I don’t totally disagree with you…because there is an aspect of enabling someone and not standing up for yourself. But the reality is we can’t change a human heart. So demanding our way, pouting and arguing will NEVER change someone. The only thing we are in control of is us. So when we choose to be selfless, if NOTHING else, we are being obedient to God even if our spouse chooses to be selfish.

      • How do I even begin to change the situation I have created? My husband’s behavior is rooted in fear of rejection. In order to prevent experiencing what he would consider rejection, he holds very tightly to controlling everything about our relationship. For example, if I needed a few minutes alone and said “I think I’m going to go for a quick bike ride.” He would say, ‘I’ll come with you.” And if I then said, “I appreciate the offer, but actually I need a few minutes alone to unwind and talk to God.” He would interpret what I said as rejection of him and tell me that I’m not very nice.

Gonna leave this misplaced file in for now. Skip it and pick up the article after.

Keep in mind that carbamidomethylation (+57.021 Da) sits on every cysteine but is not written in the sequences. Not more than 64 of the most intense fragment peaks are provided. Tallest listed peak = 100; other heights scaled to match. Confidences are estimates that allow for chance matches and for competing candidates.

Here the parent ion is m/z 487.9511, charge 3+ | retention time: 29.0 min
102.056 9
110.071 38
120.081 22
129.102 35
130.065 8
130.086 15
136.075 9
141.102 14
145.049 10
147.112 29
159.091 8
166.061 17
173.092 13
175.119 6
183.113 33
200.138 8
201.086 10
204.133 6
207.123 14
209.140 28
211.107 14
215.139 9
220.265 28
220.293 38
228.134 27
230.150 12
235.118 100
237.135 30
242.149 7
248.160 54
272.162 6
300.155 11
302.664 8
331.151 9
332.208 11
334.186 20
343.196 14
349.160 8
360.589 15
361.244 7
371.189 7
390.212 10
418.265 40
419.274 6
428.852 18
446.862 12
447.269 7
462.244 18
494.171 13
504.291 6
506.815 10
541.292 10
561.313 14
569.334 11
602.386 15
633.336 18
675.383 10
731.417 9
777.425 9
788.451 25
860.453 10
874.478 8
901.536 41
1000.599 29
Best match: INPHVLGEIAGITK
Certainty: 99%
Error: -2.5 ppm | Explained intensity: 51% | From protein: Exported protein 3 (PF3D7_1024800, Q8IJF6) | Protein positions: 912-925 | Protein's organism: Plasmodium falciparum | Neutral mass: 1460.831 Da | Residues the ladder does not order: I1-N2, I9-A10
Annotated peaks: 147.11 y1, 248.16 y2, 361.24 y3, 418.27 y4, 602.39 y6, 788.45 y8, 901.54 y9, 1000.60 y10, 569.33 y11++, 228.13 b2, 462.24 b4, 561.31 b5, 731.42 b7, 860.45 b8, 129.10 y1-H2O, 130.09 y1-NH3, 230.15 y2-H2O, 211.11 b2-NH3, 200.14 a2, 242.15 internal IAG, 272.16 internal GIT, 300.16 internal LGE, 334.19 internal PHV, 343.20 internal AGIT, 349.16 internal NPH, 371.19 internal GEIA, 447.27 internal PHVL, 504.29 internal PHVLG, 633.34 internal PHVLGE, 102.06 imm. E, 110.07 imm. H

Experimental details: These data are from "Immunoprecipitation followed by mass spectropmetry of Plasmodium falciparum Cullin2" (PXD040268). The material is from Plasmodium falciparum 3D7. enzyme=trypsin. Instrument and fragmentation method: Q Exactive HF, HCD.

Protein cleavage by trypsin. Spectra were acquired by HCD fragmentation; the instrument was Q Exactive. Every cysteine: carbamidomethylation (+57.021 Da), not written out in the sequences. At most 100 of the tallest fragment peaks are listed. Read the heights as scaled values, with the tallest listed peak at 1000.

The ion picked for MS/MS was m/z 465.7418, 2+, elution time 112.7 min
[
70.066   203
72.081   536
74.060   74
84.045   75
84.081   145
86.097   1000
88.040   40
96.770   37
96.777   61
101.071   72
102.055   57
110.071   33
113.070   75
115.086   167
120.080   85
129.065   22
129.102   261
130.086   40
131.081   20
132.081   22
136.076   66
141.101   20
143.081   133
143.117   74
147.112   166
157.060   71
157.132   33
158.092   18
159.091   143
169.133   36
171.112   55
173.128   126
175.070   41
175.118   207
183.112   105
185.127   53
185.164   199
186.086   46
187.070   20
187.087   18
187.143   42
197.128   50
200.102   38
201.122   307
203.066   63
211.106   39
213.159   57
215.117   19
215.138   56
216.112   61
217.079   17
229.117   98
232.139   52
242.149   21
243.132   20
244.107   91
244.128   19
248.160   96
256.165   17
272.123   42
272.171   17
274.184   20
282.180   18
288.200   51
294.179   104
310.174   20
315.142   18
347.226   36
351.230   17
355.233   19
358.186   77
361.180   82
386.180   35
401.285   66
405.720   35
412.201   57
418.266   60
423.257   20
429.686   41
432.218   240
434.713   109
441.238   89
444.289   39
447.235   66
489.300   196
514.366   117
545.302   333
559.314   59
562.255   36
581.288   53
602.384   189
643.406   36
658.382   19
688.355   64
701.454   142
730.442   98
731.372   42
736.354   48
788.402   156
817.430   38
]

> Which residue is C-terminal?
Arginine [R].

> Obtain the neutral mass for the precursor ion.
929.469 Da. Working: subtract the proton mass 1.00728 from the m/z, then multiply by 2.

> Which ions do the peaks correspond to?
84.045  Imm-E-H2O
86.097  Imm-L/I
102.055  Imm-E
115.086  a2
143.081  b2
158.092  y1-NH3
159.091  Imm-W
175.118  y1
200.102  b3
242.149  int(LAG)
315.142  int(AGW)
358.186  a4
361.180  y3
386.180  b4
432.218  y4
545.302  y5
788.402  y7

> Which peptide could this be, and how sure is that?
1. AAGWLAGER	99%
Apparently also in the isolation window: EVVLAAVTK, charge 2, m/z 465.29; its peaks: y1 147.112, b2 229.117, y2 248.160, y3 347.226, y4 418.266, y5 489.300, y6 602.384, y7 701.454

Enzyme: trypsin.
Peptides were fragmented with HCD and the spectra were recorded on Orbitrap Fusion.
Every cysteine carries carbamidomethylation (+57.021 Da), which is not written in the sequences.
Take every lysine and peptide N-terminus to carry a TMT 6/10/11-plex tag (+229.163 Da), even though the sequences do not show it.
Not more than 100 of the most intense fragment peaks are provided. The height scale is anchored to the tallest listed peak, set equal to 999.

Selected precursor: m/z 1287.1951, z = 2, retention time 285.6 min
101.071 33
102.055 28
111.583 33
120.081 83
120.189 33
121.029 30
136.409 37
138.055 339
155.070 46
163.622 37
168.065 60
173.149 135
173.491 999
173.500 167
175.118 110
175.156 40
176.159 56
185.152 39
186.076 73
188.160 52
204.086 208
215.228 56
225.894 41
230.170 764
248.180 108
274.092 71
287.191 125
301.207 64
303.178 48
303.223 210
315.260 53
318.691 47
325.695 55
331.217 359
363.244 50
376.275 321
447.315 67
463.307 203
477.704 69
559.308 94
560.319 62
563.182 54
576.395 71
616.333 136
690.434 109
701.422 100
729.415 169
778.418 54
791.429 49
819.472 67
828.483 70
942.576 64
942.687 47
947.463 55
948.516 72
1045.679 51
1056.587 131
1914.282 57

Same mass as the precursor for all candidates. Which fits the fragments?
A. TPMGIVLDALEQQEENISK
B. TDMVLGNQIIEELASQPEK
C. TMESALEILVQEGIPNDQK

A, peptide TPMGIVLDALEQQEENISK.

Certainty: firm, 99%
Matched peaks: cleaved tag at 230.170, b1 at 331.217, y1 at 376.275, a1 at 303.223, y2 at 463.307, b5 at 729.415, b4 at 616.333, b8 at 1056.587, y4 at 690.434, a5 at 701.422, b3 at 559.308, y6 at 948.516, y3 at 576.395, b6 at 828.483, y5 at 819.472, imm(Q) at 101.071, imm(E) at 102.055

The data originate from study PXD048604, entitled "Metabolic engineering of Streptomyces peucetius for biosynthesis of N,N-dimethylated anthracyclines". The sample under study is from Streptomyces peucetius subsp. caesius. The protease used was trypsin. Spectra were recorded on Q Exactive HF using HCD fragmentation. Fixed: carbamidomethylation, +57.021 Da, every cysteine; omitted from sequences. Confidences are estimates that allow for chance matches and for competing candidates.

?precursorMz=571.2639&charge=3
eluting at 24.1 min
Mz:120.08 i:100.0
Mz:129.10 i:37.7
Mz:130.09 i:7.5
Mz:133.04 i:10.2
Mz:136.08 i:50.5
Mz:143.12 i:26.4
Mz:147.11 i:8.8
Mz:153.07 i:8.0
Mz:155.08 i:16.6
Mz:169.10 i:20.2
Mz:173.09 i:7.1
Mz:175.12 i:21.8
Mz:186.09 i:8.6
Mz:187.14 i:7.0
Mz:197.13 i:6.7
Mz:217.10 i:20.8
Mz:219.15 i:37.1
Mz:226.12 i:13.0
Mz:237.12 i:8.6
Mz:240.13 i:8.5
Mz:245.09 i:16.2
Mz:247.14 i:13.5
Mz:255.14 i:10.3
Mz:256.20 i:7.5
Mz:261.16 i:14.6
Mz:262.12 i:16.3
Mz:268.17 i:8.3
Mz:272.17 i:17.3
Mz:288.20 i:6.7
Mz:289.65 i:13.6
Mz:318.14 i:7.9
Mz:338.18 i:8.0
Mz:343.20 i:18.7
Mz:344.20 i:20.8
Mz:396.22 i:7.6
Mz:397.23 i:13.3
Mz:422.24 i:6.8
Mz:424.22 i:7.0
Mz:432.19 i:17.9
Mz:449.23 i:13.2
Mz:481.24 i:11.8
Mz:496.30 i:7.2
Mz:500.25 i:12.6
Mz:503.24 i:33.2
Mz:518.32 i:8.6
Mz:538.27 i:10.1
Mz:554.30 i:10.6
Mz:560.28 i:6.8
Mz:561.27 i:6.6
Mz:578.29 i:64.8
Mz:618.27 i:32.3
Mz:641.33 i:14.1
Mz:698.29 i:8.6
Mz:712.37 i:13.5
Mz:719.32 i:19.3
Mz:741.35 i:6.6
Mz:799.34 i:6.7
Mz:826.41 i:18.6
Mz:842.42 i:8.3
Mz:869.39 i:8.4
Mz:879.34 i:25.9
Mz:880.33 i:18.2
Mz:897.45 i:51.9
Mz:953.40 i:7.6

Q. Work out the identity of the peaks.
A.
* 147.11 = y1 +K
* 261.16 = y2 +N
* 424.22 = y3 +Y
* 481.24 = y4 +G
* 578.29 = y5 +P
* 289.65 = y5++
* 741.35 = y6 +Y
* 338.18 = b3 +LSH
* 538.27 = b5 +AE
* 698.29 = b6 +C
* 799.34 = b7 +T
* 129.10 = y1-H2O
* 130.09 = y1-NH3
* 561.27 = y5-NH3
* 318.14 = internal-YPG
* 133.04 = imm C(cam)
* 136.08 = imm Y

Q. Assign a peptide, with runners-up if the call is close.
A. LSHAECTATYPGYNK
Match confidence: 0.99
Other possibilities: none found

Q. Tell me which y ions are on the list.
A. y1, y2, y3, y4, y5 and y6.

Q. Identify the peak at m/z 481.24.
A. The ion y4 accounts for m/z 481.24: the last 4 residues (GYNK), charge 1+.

How do I start laying boundaries that I know would be beneficial to my own mental and physical health (I’m exhausted!) and consequently our marriage? Like I mentioned, any perceived rejection turns into conflict – mostly him using whatever means necessary to get me to conform to what he wants. In the bike ride example, if I didn’t agree to having him join me on my bike ride, he would follow me anyway.

        • John Smith

          That’s exactly what I was dealing with, thus why I made my original post. I have many less years invested than you do, but I already had the same issues. I wish you the best and hope your husband learns to appreciate you better.

          • A Christian Counselor

            This is the only comment I will post here:

            This life is all about unconditional love. Giving your best to people when they can give nothing back (James 1:27 – look it up).
            We don’t love them because of who They are, we love them because of who WE are (through our Savior Jesus Christ).
            1. Love God with everything you are.
            2. Love others as we love ourselves.
            (nothing is mentioned of a return, only of our responsibility *before God*)
            Chris, I’m sorry that you are hurting in your marriage. I understand exactly where you are coming from because my parents have been the same way for as long as I can remember. It sounds like things are a bit out of hand though if you can’t have alone time when you need it; as Christians, we all need personal time with God – please talk to your pastor or a biblical counselor or better yet, both.